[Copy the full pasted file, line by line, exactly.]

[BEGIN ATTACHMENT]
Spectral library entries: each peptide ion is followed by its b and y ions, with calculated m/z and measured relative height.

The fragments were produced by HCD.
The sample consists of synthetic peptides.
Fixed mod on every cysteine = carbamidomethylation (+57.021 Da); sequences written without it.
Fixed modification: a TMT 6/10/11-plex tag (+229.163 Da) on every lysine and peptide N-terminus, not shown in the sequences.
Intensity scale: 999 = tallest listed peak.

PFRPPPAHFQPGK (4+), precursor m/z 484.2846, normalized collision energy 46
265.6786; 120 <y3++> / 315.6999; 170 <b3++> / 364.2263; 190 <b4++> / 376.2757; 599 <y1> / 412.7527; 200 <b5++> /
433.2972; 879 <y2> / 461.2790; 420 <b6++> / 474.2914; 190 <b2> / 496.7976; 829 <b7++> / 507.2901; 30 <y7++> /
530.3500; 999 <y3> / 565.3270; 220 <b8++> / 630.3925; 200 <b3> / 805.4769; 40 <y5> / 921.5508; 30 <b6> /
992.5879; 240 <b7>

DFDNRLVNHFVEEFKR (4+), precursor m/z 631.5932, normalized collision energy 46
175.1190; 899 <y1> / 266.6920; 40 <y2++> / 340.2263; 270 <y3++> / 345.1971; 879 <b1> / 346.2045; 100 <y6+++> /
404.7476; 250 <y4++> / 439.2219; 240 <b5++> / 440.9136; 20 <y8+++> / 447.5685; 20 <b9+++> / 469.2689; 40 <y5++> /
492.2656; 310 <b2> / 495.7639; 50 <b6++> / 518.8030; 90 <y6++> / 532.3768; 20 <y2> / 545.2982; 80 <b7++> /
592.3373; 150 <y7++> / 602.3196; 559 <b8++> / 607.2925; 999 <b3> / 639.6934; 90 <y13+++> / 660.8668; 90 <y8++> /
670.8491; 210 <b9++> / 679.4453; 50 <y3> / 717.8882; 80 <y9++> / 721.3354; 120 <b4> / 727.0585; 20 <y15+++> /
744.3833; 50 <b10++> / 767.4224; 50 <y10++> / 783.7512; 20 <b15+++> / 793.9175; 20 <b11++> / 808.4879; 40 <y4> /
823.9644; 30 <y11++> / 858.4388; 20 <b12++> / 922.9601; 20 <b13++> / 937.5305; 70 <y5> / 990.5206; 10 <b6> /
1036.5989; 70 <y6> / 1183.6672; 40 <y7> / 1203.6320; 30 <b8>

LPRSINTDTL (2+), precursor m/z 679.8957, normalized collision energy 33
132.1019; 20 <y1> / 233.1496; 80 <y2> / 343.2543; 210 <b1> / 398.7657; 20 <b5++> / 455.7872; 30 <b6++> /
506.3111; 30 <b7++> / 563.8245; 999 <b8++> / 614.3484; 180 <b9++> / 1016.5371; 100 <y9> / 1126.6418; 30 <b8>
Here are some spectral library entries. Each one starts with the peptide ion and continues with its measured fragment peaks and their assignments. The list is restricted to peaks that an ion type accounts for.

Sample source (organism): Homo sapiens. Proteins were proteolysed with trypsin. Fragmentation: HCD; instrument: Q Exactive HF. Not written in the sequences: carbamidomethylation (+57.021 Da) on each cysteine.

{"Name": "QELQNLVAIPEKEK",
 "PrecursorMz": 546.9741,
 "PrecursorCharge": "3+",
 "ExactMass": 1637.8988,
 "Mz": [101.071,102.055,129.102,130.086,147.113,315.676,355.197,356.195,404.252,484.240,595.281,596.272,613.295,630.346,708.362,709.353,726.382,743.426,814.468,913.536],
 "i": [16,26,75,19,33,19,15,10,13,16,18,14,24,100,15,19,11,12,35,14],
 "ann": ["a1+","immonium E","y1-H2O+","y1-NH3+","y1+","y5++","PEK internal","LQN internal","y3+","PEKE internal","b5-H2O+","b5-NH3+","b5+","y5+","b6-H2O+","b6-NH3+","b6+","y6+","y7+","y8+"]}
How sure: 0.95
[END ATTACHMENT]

Spectral library entries: each peptide ion is followed by its b and y ions, with calculated m/z and measured relative height.

The fragments were produced by HCD.
The sample consists of synthetic peptides.
Fixed mod on every cysteine = carbamidomethylation (+57.021 Da); sequences written without it.
Fixed modification: a TMT 6/10/11-plex tag (+229.163 Da) on every lysine and peptide N-terminus, not shown in the sequences.
Intensity scale: 999 = tallest listed peak.

PFRPPPAHFQPGK (4+), precursor m/z 484.2846, normalized collision energy 46
265.6786; 120 <y3++> / 315.6999; 170 <b3++> / 364.2263; 190 <b4++> / 376.2757; 599 <y1> / 412.7527; 200 <b5++> /
433.2972; 879 <y2> / 461.2790; 420 <b6++> / 474.2914; 190 <b2> / 496.7976; 829 <b7++> / 507.2901; 30 <y7++> /
530.3500; 999 <y3> / 565.3270; 220 <b8++> / 630.3925; 200 <b3> / 805.4769; 40 <y5> / 921.5508; 30 <b6> /
992.5879; 240 <b7>

DFDNRLVNHFVEEFKR (4+), precursor m/z 631.5932, normalized collision energy 46
175.1190; 899 <y1> / 266.6920; 40 <y2++> / 340.2263; 270 <y3++> / 345.1971; 879 <b1> / 346.2045; 100 <y6+++> /
404.7476; 250 <y4++> / 439.2219; 240 <b5++> / 440.9136; 20 <y8+++> / 447.5685; 20 <b9+++> / 469.2689; 40 <y5++> /
492.2656; 310 <b2> / 495.7639; 50 <b6++> / 518.8030; 90 <y6++> / 532.3768; 20 <y2> / 545.2982; 80 <b7++> /
592.3373; 150 <y7++> / 602.3196; 559 <b8++> / 607.2925; 999 <b3> / 639.6934; 90 <y13+++> / 660.8668; 90 <y8++> /
670.8491; 210 <b9++> / 679.4453; 50 <y3> / 717.8882; 80 <y9++> / 721.3354; 120 <b4> / 727.0585; 20 <y15+++> /
744.3833; 50 <b10++> / 767.4224; 50 <y10++> / 783.7512; 20 <b15+++> / 793.9175; 20 <b11++> / 808.4879; 40 <y4> /
823.9644; 30 <y11++> / 858.4388; 20 <b12++> / 922.9601; 20 <b13++> / 937.5305; 70 <y5> / 990.5206; 10 <b6> /
1036.5989; 70 <y6> / 1183.6672; 40 <y7> / 1203.6320; 30 <b8>

LPRSINTDTL (2+), precursor m/z 679.8957, normalized collision energy 33
132.1019; 20 <y1> / 233.1496; 80 <y2> / 343.2543; 210 <b1> / 398.7657; 20 <b5++> / 455.7872; 30 <b6++> /
506.3111; 30 <b7++> / 563.8245; 999 <b8++> / 614.3484; 180 <b9++> / 1016.5371; 100 <y9> / 1126.6418; 30 <b8>
Here are some spectral library entries. Each one starts with the peptide ion and continues with its measured fragment peaks and their assignments. The list is restricted to peaks that an ion type accounts for.

Sample source (organism): Homo sapiens. Proteins were proteolysed with trypsin. Fragmentation: HCD; instrument: Q Exactive HF. Not written in the sequences: carbamidomethylation (+57.021 Da) on each cysteine.

{"Name": "QELQNLVAIPEKEK",
 "PrecursorMz": 546.9741,
 "PrecursorCharge": "3+",
 "ExactMass": 1637.8988,
 "Mz": [101.071,102.055,129.102,130.086,147.113,315.676,355.197,356.195,404.252,484.240,595.281,596.272,613.295,630.346,708.362,709.353,726.382,743.426,814.468,913.536],
 "i": [16,26,75,19,33,19,15,10,13,16,18,14,24,100,15,19,11,12,35,14],
 "ann": ["a1+","immonium E","y1-H2O+","y1-NH3+","y1+","y5++","PEK internal","LQN internal","y3+","PEKE internal","b5-H2O+","b5-NH3+","b5+","y5+","b6-H2O+","b6-NH3+","b6+","y6+","y7+","y8+"]}
How sure: 0.95